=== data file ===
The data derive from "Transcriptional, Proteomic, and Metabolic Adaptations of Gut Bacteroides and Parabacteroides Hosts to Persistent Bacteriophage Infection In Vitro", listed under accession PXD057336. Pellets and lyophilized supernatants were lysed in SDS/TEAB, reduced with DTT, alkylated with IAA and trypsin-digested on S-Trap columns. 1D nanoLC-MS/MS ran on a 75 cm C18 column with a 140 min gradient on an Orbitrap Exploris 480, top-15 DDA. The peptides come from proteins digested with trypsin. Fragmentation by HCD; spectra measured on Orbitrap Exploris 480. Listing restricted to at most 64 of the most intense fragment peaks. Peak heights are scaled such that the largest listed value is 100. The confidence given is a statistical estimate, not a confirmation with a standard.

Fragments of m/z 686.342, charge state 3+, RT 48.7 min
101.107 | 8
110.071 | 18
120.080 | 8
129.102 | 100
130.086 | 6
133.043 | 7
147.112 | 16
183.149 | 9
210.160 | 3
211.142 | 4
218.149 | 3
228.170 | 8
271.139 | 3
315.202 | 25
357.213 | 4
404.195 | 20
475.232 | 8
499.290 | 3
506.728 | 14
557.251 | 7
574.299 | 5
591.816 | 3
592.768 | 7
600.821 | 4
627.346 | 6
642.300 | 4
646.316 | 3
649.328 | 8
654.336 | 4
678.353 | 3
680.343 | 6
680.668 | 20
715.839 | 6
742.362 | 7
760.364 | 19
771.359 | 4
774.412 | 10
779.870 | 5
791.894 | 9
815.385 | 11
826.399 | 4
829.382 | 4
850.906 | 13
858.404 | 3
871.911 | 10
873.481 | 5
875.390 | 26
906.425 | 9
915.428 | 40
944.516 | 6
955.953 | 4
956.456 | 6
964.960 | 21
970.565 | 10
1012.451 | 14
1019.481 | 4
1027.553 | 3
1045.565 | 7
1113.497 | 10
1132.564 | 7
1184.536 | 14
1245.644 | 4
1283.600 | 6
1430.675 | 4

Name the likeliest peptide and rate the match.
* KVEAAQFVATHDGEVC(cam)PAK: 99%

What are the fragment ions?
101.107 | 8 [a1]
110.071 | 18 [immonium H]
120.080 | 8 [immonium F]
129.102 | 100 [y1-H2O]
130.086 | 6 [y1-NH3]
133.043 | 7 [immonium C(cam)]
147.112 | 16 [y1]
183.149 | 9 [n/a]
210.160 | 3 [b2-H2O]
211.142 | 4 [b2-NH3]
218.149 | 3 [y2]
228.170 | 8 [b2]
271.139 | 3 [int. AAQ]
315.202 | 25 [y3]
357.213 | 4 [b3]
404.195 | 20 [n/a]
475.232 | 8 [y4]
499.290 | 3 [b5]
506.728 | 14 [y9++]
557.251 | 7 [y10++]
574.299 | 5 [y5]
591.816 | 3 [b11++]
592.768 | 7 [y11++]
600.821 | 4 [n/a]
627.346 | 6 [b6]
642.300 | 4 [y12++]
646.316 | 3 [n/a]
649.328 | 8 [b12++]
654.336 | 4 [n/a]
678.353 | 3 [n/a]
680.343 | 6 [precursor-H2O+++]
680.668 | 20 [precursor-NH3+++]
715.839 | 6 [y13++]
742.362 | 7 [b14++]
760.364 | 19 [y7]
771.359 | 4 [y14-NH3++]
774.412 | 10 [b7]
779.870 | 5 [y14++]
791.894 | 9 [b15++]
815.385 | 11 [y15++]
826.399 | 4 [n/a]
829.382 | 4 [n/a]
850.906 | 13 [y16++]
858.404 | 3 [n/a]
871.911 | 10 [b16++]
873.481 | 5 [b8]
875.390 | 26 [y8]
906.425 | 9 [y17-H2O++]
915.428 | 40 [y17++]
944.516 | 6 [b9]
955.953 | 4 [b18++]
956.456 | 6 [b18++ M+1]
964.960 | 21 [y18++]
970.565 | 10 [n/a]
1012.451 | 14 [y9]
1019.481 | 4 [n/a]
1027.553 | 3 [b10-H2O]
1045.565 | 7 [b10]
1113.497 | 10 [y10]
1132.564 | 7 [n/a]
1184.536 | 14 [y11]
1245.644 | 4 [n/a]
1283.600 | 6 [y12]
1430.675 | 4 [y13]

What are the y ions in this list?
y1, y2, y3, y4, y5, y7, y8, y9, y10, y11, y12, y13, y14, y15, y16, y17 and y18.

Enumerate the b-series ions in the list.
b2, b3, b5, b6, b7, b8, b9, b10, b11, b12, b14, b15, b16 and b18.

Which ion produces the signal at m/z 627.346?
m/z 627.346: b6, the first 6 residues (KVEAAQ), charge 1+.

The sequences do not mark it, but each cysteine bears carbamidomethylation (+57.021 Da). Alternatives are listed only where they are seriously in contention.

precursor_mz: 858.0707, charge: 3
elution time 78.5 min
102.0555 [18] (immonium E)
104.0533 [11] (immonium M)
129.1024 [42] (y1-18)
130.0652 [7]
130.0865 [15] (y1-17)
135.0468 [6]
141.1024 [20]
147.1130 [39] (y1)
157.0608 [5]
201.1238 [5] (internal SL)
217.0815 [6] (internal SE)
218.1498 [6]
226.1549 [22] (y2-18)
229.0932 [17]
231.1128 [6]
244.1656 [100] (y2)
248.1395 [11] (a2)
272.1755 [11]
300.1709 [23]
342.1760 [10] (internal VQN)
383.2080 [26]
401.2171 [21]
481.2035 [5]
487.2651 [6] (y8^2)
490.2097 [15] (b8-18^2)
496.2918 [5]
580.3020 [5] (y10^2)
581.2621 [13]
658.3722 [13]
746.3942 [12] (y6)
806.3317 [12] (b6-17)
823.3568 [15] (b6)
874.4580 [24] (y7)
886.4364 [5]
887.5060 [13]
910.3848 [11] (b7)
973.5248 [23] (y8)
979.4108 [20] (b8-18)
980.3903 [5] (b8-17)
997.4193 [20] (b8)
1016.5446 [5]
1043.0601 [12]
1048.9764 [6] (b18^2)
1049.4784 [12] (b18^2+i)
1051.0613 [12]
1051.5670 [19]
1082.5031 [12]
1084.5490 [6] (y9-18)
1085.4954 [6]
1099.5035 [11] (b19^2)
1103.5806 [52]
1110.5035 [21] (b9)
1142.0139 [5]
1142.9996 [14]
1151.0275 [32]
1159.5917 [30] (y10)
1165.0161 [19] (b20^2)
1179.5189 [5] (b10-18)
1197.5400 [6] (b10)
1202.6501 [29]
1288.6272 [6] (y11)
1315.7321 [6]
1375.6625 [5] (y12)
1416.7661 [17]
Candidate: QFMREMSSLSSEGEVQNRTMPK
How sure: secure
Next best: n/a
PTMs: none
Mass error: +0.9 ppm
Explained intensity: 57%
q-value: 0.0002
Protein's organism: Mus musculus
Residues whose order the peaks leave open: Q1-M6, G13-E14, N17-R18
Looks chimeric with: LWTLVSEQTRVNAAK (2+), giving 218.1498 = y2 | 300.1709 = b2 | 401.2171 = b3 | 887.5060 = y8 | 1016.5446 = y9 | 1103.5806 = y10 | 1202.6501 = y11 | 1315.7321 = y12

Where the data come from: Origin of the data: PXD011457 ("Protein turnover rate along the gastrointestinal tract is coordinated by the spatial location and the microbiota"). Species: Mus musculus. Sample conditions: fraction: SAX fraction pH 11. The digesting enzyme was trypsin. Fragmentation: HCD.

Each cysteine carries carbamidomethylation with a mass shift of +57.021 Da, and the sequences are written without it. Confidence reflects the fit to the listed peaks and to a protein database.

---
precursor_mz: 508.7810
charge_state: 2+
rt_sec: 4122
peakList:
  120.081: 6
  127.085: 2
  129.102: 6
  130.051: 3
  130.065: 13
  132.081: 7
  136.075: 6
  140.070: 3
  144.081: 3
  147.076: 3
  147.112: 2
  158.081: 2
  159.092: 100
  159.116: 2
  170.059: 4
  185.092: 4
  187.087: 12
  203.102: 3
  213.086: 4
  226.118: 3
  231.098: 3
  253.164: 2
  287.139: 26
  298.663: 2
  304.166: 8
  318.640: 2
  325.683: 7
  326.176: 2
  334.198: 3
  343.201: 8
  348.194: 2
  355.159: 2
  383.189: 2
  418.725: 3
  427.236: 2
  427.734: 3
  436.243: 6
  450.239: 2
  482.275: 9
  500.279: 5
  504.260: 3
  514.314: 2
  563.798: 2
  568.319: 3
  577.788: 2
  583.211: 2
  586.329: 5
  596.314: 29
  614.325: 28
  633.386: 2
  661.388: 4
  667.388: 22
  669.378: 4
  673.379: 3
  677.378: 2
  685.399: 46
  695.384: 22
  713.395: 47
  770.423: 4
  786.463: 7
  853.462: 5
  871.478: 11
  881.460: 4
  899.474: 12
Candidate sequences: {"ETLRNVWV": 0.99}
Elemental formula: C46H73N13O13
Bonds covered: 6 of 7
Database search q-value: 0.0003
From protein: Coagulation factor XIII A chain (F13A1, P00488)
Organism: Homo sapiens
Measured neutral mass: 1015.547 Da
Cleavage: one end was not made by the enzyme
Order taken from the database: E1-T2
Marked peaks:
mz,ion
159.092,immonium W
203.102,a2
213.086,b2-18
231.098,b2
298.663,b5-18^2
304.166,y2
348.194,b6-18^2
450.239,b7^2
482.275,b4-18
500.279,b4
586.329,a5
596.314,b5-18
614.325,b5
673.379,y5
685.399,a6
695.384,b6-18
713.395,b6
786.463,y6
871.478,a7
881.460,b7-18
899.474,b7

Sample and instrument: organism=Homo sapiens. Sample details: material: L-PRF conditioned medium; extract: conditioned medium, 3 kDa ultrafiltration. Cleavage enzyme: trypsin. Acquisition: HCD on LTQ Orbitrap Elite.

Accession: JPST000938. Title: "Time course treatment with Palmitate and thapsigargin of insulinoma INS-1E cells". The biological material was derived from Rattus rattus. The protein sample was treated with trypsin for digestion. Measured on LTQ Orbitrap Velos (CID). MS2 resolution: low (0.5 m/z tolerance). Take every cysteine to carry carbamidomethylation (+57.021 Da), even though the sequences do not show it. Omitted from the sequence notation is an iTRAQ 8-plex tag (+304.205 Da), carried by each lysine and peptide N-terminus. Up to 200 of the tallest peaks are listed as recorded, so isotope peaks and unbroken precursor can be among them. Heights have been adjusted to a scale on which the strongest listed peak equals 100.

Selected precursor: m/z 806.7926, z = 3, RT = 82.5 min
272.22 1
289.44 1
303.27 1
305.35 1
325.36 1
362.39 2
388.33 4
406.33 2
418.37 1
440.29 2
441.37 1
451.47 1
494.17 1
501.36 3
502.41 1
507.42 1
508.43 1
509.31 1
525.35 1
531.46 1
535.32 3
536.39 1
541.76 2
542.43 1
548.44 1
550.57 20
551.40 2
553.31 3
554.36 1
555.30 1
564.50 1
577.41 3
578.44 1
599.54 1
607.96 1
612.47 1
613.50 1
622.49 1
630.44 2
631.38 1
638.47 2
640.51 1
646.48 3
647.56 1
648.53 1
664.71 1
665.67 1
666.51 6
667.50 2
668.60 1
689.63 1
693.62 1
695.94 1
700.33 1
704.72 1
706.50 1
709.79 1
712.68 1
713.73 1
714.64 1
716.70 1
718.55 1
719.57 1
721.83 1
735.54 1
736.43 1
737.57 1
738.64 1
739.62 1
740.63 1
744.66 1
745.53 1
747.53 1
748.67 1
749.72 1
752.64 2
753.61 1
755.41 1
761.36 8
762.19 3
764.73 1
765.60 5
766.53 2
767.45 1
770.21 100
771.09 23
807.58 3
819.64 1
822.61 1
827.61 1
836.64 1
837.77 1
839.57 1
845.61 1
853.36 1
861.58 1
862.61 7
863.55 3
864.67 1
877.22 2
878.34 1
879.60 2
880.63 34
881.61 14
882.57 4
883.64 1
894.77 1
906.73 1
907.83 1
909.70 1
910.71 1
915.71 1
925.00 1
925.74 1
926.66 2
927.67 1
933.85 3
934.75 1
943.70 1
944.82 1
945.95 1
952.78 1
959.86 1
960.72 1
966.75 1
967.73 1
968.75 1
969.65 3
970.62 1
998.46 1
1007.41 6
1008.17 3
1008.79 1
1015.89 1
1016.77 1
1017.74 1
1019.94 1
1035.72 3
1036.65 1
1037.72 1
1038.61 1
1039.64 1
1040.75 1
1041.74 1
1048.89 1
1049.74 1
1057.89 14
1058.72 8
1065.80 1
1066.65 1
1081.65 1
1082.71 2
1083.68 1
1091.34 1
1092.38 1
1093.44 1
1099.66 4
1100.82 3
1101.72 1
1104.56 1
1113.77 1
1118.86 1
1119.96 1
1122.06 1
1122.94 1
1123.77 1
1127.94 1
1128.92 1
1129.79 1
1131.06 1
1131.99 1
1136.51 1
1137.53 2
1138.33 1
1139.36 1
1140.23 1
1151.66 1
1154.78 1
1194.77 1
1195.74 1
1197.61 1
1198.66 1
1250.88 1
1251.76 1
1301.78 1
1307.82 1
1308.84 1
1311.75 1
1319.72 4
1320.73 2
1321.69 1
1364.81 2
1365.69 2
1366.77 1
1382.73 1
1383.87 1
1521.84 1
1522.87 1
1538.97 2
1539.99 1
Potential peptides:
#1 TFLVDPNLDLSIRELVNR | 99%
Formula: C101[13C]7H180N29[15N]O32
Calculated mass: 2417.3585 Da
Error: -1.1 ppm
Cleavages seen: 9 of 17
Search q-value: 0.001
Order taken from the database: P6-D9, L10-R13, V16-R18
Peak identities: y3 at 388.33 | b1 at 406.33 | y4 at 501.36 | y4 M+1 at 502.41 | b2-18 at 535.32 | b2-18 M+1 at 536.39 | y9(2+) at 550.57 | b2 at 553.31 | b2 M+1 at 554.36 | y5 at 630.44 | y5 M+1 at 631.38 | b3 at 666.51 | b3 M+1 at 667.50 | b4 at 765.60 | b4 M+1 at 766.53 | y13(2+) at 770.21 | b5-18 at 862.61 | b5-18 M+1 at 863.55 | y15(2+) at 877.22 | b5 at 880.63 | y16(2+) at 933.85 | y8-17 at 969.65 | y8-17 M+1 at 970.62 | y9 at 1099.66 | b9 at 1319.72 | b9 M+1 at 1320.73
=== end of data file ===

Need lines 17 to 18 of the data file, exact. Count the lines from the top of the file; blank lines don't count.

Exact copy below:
357.213 | 4
404.195 | 20